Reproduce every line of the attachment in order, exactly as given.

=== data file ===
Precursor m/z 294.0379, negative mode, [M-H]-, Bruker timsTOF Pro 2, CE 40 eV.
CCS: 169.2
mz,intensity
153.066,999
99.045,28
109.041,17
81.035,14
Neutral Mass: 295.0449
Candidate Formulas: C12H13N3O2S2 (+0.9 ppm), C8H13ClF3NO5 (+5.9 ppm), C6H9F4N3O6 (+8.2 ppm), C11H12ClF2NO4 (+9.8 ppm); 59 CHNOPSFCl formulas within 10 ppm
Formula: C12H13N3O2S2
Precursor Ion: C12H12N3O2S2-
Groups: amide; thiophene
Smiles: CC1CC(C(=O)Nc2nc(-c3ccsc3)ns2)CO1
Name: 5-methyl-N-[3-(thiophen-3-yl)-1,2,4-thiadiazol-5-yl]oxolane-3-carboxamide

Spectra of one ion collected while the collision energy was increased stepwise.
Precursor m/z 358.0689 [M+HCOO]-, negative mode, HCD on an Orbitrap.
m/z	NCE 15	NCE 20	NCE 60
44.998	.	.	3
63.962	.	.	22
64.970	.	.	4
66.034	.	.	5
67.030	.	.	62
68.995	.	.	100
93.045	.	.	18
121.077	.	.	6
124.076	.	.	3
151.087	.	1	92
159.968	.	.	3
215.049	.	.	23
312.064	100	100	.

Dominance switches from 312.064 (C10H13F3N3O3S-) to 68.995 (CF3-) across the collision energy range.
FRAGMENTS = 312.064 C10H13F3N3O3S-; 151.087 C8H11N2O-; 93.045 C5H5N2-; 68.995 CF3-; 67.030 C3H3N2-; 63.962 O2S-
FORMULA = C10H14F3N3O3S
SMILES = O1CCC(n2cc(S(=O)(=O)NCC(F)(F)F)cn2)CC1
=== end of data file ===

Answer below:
Precursor m/z 294.0379, negative mode, [M-H]-, Bruker timsTOF Pro 2, CE 40 eV.
CCS: 169.2
mz,intensity
153.066,999
99.045,28
109.041,17
81.035,14
Neutral Mass: 295.0449
Candidate Formulas: C12H13N3O2S2 (+0.9 ppm), C8H13ClF3NO5 (+5.9 ppm), C6H9F4N3O6 (+8.2 ppm), C11H12ClF2NO4 (+9.8 ppm); 59 CHNOPSFCl formulas within 10 ppm
Formula: C12H13N3O2S2
Precursor Ion: C12H12N3O2S2-
Groups: amide; thiophene
Smiles: CC1CC(C(=O)Nc2nc(-c3ccsc3)ns2)CO1
Name: 5-methyl-N-[3-(thiophen-3-yl)-1,2,4-thiadiazol-5-yl]oxolane-3-carboxamide

Spectra of one ion collected while the collision energy was increased stepwise.
Precursor m/z 358.0689 [M+HCOO]-, negative mode, HCD on an Orbitrap.
m/z	NCE 15	NCE 20	NCE 60
44.998	.	.	3
63.962	.	.	22
64.970	.	.	4
66.034	.	.	5
67.030	.	.	62
68.995	.	.	100
93.045	.	.	18
121.077	.	.	6
124.076	.	.	3
151.087	.	1	92
159.968	.	.	3
215.049	.	.	23
312.064	100	100	.

Dominance switches from 312.064 (C10H13F3N3O3S-) to 68.995 (CF3-) across the collision energy range.
FRAGMENTS = 312.064 C10H13F3N3O3S-; 151.087 C8H11N2O-; 93.045 C5H5N2-; 68.995 CF3-; 67.030 C3H3N2-; 63.962 O2S-
FORMULA = C10H14F3N3O3S
SMILES = O1CCC(n2cc(S(=O)(=O)NCC(F)(F)F)cn2)CC1